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Learning Effects and the Commercialization of New Energy Technologies: The Case of Nuclear Power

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  • Martin B. Zimmerman

Abstract

Recently, attention has been focused on government policy toward commercialization of new energy technologies. Arguments are offered that in the early days of commercialization significant learning externalities that justify subsidy are present. Using nuclear power as a case study, this article estimates the learning effects actually present. The effect of experience on construction cost and on the accuracy of cost estimation is examined. External learning is separated from internalized learning about both construction cost and cost estimation. Finally, an estimate of the value of both kinds of learning externality is provided. The results suggest learning externalities were present, but had little effect on the rate of commercialization.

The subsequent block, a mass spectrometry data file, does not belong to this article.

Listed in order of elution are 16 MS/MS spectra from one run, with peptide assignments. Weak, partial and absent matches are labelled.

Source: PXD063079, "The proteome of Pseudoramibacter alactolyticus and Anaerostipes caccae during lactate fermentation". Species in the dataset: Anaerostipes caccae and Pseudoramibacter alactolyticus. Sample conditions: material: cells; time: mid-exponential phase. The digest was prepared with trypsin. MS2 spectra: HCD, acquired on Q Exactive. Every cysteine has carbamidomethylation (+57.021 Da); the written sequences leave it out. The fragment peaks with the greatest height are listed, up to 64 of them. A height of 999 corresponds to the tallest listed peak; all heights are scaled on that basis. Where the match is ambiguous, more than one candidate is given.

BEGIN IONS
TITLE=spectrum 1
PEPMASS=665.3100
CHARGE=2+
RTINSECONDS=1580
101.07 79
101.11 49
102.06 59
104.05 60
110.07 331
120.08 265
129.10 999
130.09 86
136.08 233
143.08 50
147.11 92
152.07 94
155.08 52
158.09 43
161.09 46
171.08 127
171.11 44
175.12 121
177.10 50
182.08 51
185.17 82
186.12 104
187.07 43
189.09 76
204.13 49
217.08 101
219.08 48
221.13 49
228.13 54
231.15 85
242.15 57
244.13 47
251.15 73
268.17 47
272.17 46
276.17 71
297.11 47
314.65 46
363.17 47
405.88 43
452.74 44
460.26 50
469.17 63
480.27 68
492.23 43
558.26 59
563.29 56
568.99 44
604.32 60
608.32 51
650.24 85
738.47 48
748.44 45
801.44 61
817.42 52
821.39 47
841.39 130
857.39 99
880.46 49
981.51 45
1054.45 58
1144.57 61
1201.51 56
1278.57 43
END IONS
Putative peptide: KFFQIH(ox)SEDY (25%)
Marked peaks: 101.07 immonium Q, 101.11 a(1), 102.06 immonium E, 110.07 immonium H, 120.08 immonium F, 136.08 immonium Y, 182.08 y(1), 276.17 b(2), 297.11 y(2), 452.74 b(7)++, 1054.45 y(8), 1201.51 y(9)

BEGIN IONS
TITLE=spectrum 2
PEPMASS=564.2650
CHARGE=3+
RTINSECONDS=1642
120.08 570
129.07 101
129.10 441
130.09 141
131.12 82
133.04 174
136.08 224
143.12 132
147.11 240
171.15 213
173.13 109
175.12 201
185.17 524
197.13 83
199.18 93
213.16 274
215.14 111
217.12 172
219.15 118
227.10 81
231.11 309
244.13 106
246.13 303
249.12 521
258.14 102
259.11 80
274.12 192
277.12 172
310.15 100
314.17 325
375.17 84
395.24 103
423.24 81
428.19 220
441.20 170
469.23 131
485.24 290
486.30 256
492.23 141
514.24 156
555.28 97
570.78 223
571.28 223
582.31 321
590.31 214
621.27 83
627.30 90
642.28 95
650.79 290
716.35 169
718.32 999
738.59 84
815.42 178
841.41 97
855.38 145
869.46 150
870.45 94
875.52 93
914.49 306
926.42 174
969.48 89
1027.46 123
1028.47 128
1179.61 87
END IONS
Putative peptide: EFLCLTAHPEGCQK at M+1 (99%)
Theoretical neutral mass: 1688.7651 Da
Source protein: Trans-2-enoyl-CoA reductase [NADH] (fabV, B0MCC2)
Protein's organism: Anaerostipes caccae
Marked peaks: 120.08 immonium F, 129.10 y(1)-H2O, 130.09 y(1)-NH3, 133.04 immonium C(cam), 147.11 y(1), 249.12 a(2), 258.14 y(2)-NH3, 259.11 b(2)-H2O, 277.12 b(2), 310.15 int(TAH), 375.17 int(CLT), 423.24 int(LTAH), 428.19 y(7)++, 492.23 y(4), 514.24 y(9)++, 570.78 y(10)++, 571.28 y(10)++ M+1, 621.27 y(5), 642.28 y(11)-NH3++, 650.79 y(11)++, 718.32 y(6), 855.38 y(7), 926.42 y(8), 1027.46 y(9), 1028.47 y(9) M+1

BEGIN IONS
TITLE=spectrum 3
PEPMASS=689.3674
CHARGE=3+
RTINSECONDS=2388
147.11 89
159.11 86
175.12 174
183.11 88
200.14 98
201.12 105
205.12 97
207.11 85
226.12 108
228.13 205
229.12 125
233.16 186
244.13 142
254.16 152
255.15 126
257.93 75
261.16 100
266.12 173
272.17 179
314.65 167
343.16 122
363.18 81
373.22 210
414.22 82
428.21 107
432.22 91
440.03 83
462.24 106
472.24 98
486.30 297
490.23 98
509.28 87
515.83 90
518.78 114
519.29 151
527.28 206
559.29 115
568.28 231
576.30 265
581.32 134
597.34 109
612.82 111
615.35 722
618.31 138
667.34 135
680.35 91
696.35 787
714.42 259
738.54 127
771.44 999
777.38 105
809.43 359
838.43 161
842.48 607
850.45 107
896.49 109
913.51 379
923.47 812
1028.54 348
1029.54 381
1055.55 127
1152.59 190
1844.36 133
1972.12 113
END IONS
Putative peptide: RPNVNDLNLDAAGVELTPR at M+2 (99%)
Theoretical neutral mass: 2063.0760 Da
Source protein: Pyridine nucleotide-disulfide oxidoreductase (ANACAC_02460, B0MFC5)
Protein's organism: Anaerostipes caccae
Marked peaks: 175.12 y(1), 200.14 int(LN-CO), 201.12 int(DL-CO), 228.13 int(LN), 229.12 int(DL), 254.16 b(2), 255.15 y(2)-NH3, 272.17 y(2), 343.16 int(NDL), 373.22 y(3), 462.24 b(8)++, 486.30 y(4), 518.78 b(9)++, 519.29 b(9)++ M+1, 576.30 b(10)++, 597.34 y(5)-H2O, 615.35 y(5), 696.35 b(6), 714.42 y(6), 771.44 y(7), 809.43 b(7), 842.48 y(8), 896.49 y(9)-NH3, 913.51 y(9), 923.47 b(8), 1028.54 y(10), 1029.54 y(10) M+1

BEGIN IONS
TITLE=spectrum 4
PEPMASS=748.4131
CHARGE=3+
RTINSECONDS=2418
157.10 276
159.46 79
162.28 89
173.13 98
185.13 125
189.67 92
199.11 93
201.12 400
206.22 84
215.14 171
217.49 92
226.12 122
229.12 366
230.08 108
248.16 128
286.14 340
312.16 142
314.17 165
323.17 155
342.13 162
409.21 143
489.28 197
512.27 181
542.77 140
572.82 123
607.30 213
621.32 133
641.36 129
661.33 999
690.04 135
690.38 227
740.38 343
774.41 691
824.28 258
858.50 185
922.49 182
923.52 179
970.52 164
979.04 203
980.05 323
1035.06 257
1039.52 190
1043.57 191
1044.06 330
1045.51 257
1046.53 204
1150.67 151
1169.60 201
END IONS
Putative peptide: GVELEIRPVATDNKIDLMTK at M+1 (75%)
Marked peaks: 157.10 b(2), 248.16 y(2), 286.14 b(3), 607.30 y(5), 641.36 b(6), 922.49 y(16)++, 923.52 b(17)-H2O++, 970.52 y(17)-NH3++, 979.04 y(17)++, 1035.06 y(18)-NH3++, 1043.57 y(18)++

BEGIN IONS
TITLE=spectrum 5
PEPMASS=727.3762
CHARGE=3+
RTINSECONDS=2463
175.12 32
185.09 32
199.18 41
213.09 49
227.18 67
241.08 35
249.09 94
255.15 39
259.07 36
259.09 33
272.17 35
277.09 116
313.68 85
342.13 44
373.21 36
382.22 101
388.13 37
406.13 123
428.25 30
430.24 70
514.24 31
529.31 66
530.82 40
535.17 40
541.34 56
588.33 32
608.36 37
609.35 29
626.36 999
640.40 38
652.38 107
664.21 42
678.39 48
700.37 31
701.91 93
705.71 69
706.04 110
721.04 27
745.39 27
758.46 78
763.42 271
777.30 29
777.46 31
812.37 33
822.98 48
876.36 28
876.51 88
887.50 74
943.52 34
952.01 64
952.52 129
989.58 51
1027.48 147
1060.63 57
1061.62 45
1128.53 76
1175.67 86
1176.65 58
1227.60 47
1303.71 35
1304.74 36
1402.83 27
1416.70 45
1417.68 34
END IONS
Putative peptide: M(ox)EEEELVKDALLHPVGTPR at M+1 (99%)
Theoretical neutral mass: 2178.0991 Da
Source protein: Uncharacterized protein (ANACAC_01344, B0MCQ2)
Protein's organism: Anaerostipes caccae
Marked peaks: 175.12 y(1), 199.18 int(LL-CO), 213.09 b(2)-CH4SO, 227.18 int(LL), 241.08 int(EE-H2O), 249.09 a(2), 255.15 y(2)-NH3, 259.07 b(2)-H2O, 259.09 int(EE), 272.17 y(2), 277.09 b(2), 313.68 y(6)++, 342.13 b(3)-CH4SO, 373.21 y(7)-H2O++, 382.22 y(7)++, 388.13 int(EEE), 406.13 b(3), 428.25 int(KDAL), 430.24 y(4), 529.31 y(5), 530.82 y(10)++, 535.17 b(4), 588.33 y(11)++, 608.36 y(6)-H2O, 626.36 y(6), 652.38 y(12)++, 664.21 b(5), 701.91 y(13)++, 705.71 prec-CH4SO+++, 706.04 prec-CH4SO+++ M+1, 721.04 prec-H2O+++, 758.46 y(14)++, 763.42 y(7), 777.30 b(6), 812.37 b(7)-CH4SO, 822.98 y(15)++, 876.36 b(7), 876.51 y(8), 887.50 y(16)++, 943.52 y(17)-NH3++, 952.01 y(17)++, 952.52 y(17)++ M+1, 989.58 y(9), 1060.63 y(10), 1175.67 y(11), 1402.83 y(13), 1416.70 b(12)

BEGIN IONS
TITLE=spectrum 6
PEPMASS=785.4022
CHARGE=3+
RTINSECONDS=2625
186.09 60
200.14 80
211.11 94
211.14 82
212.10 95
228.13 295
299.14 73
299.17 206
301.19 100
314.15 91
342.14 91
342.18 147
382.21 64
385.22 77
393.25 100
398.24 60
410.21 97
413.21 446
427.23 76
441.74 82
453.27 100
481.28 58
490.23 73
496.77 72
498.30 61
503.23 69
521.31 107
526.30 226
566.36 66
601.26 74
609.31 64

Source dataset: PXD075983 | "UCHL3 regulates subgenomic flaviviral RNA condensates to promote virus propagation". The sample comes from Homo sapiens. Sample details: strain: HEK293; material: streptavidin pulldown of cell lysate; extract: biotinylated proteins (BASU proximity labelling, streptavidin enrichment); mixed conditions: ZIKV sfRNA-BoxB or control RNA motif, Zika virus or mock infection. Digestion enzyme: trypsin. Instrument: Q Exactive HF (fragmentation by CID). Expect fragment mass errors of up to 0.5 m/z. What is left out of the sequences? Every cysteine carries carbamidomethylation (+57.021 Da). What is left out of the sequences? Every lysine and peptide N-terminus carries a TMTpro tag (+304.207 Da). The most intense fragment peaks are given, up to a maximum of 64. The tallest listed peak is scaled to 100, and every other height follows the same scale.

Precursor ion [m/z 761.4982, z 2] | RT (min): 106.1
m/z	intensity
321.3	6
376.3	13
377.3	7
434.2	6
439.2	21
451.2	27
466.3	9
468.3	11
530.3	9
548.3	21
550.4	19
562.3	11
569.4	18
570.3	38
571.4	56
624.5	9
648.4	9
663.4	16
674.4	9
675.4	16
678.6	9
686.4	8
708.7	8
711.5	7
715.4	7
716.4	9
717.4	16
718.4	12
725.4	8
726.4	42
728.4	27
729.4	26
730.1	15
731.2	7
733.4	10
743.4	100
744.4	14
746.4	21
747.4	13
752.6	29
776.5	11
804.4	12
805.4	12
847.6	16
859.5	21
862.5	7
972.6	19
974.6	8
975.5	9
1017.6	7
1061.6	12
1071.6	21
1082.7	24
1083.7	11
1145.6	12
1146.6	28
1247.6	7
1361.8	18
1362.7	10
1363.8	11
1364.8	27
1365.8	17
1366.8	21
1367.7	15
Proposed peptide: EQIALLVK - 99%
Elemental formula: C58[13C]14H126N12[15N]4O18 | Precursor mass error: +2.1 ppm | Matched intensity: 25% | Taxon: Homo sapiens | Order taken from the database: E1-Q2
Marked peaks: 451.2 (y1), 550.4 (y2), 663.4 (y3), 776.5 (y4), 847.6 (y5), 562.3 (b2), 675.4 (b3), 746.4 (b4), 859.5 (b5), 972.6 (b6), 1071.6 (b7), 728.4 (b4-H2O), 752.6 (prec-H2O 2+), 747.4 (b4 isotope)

Suggested Citation

  • Martin B. Zimmerman, 1982. "Learning Effects and the Commercialization of New Energy Technologies: The Case of Nuclear Power," Bell Journal of Economics, The RAND Corporation, vol. 13(2), pages 297-310, Autumn.
  • Handle: RePEc:rje:bellje:v:13:y:1982:i:autumn:p:297-310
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